Have there been tests on the Koalas to prove success of the use of contraceptives in Koalas?
Slow-release hormone implants have successfully prevented conception for more than six years in a DEPI trial undertaken on wild Koalas at Tower Hill State Game Reserve.
What other strategies have been tried?
Since 1923 Koala over-browsing has been managed by relocating surplus animals to habitat left vacant by the population crash in the first decades of the twentieth century.
Over recent years, surgical sterilisation has been used, which has been shown to result in unacceptable levels of mortality in some circumstances. Management of Koalas in Victoria has been an active and evolving process for over 75 years.
What is involved in implanting the slow-release hormone?
The implant is a narrow tube about 3 mm in diameter and 40 mm long. It is inserted beneath the skin between the shoulder blades using a special applicator.
Will this contraception procedure be implemented in Koalas state-wide, or just in the problem areas?
Contraception is an expensive and intrusive management option. It will be used only where over-browsing of food trees is a serious problem and where there is no alternative means of population control.
Do the contraceptives have any side effects that will harm the Koalas?
No harmful side effects have become apparent in the trials or in other mammals to which they have been applied. Koalas which have been implanted as part of the Mount Eccles trial will be monitored throughout.
How will they keep record of the Koalas with contraception?
All Koalas implanted with contraceptive devices will be ear-tagged with numbered plastic swivel sheep tags and will also be tagged with a sub-dermal PIT tag (Passive Integrated Transponder).
How will the Koalas be captured?
Safe handling of Koalas is imperative. Trained Koala catchers, mostly staff of Parks Victoria or DEPI, use the noose and flag technique to guide a Koala down the tree to where it can be safely grasped and placed in a hessian sack.
Did you know?
- Fragmentation of habitat is a serious issue for Koala conservation because Koalas have a specialised low-energy, low-nutrient diet. This means that Koalas have a limited amount of energy available to use travelling between patches of food trees.
- Koalas live for up to 20 years in the wild.
- Koalas only have one offspring in a year, usually in summer.
- Koalas breed from September to March with a single young being born after a 33 to 35 day pregnancy. The baby Koala, called a "joey", remains in the mother's pouch for approximately six months. Weaning occurs at one year of age.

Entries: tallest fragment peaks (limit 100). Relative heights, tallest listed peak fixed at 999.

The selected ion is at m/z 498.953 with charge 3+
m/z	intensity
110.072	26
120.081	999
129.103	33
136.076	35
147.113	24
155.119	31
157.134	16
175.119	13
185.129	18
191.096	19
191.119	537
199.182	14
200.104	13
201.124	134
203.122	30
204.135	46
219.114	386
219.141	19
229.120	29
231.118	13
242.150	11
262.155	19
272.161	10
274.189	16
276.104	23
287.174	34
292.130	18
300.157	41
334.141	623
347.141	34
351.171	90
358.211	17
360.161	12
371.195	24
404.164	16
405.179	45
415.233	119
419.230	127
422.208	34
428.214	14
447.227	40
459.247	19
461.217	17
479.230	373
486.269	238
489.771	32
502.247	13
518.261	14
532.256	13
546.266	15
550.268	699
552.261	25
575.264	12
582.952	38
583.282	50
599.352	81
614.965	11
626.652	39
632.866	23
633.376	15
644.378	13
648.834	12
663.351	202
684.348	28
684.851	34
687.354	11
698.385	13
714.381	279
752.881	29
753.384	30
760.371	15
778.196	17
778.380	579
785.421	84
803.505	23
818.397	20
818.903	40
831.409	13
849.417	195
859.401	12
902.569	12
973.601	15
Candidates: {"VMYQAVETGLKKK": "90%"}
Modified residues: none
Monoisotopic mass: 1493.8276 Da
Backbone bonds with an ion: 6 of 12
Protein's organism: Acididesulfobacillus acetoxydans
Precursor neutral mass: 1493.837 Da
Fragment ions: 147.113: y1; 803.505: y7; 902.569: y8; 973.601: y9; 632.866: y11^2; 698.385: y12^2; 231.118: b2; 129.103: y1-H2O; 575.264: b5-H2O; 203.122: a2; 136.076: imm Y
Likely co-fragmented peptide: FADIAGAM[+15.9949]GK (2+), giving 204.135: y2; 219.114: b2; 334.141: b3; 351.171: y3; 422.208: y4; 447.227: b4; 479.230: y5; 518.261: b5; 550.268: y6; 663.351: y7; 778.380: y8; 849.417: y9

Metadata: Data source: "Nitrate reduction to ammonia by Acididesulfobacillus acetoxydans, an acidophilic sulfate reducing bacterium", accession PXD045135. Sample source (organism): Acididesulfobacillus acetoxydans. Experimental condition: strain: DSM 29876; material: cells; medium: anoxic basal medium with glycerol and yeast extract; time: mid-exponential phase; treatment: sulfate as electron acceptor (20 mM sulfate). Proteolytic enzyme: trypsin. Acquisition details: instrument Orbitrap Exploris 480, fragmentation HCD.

- Male Koalas can weigh up to 14kg and females up to 10 kg.
- Koalas are nocturnal animals, and are most active just after sunset.
- Koalas are not bears. They are marsupials – mammals whose young are born at a very early stage of development and are then nourished in a pouch.
- In the past, Koalas were killed for their fur. From 1919 to 1924, eight million Koalas were killed. Today, the Koala is threatened by domestic dogs and by vehicle traffic. But by far the biggest threat to Koalas is habitat loss.
- Because of their low energy diet of eucalypt leaves, Koalas must rest for much of the day – they are often active for only about four hours out of the 24 hour day, usually after dark.
- Victoria’s Koala population is thriving and does not meet the criteria for listing as a threatened species.
- Koalas' fur is different in different parts of Australia. In the southern parts of Australia, it is longer and shaggier than in the north in order to keep them warm in the cold southern winters.
- According to settlers, Koalas were rarely encountered in Victoria in the 1830s. By the 1860s, Koala populations were increasing in size, possibly due to a decline in hunting pressure from Indigenous Australians. By the early 1900s, Koalas were heavily hunted by European settlers for their fur, which was exported to Europe. Consequently, Koala numbers crashed to very low levels.
- Koalas have been translocated from heavily-populated areas like Phillip, French and Quail Islands to unoccupied habitat throughout their former Victorian range. About 23,000 Koalas have been translocated to more than 200 release sites across Victoria, initially as a re-introduction program, more recently purely to manage over-population issues. This represents the largest and most sustained wildlife re-introduction program ever undertaken.
- Koalas do not normally share trees and, in prime quality habitat, have territories ranging from 1.2 to 1.7 hectares.